“At no point have I ever considered who the counsel is on a recommendation. It doesn’t factor into our analysis,” Nicole Creola Kelly, the chief of the SEC’s Office of the Whistleblower, recently told the Wall Street Journal.
Kelly conducted one of her first media interviews since taking over the SEC Whistleblower Program in November 2021. She defended the whistleblower program from recent criticisms that it favors a small group of law firms with connections to the agency.
“When I hear about this, the revolving door in our space, I think it’s interesting because it’s never occurred to any of us to favor anybody,” Kelly said. “I think what’s interesting is that I don’t think people appreciate this enough…that when a whistleblower comes forward, they might have potential exposure. We pay whistleblowers to have culpability.”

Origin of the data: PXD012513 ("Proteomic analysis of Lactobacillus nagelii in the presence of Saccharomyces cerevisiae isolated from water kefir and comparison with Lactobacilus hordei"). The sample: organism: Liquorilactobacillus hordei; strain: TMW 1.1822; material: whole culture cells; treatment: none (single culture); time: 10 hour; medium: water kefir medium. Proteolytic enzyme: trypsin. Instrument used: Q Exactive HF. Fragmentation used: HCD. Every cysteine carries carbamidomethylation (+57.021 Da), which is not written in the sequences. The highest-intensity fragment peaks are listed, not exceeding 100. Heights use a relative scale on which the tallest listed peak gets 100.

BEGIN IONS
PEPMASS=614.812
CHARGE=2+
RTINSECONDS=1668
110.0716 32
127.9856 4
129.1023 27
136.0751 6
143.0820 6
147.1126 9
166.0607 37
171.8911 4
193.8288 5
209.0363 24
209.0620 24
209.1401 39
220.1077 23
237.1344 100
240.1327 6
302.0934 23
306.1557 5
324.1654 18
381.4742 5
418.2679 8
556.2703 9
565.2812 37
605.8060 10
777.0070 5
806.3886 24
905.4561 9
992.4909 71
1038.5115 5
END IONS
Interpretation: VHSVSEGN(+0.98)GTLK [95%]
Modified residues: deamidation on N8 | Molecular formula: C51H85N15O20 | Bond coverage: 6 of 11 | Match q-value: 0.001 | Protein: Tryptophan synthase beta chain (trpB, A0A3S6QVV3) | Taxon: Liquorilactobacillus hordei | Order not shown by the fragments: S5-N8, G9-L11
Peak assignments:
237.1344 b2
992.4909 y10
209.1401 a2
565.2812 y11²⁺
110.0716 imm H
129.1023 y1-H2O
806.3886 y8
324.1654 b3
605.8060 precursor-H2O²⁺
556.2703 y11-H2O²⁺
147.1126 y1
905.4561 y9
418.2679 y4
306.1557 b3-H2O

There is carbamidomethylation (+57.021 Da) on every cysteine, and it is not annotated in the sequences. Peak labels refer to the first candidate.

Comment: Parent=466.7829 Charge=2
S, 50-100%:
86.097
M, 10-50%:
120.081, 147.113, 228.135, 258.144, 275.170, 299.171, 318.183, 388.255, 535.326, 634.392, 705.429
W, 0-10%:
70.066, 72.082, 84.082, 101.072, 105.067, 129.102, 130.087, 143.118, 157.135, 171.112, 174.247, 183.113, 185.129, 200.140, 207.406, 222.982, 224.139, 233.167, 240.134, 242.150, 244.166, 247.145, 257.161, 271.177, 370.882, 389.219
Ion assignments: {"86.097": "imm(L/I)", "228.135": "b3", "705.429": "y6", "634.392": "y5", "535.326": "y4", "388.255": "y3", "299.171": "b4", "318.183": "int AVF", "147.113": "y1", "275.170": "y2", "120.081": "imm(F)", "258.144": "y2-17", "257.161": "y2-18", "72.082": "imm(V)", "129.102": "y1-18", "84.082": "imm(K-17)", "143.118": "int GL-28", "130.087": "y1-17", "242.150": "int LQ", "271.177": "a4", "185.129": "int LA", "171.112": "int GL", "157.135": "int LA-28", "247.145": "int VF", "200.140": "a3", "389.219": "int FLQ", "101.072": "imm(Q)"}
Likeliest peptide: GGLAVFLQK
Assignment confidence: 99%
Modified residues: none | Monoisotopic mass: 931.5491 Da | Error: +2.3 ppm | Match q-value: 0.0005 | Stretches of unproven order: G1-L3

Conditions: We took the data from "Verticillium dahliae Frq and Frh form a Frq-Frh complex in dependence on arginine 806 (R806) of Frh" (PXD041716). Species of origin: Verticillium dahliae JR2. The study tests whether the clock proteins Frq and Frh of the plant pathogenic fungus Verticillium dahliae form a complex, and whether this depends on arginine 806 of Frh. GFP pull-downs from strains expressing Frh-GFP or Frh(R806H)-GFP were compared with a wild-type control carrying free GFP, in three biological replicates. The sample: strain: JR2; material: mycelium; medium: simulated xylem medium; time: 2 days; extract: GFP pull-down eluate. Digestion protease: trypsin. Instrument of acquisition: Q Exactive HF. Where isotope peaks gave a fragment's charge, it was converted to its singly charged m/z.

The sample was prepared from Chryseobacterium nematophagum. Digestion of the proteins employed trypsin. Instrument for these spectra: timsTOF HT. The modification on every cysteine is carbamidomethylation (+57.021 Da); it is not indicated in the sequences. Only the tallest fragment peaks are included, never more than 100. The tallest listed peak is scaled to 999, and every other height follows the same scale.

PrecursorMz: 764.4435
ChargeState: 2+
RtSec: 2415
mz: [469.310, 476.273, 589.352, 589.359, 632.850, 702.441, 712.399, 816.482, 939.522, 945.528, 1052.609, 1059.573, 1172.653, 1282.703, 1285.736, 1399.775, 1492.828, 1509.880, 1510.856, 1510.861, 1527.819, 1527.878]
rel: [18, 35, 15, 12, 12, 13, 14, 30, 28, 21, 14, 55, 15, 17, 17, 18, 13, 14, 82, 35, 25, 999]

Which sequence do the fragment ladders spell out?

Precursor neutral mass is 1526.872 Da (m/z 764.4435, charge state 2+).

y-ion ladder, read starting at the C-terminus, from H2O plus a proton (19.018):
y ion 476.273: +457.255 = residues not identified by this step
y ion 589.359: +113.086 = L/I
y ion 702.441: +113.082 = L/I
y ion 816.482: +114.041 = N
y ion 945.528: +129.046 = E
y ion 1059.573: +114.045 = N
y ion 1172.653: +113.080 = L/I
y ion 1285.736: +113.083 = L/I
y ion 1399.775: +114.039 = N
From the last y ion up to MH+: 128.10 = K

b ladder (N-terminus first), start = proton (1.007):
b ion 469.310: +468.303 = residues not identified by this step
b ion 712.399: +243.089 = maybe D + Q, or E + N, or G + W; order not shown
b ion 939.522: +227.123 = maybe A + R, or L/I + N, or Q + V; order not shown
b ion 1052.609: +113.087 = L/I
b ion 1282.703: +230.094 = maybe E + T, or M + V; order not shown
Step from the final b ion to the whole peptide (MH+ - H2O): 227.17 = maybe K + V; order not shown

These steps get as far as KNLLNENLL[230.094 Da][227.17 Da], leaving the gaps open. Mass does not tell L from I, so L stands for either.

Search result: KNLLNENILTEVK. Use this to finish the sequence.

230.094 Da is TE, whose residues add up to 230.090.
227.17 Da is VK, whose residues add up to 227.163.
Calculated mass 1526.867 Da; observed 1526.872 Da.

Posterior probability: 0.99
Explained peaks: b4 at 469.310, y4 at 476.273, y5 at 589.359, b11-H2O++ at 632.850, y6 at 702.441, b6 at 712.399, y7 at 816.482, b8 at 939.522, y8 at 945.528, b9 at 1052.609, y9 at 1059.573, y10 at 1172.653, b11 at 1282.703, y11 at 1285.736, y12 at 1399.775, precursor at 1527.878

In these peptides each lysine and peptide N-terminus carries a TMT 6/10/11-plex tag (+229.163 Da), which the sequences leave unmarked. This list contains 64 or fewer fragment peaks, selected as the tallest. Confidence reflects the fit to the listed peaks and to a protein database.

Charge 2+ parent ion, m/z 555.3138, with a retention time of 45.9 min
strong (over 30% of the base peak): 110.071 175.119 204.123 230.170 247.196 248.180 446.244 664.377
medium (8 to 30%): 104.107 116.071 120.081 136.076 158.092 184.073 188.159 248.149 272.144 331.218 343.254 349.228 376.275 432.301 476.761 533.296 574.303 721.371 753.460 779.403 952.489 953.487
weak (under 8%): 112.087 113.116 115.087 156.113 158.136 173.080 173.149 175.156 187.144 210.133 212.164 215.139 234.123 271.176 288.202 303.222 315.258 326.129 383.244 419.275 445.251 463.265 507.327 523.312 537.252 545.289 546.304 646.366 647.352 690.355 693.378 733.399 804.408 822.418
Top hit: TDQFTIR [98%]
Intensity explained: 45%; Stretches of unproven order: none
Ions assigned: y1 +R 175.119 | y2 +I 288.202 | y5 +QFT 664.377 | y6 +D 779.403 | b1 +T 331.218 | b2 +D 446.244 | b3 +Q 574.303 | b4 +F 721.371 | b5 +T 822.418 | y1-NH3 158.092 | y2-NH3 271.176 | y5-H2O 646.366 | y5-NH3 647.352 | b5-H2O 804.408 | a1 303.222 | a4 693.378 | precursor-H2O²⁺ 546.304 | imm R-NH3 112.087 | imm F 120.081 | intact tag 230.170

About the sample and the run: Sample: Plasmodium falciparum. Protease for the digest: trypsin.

“Kelly defended how the program decides on awards, saying that it treats every whistleblower equally, whether or not they have counsel, and doesn’t consider who represents them in its decisions to award corporate tipsters,” the Journal further reported.
Kelly’s defense of the program echoes the findings of a 2022 WNN investigation into the attacks on the program. WNN reviewed the 1034 pages of documents that served as the basis for articles attacking the SEC Whistleblower Program.
“The documents demonstrate that the SEC carefully processed numerous whistleblower claims from individuals not represented by attorneys. It also shows that a vast majority of the law firms that successfully represented whistleblowers do not have any former SEC employees on staff,” explained whistleblower attorney Stephen M. Kohn, who represented WNN in the FOIA proceeding.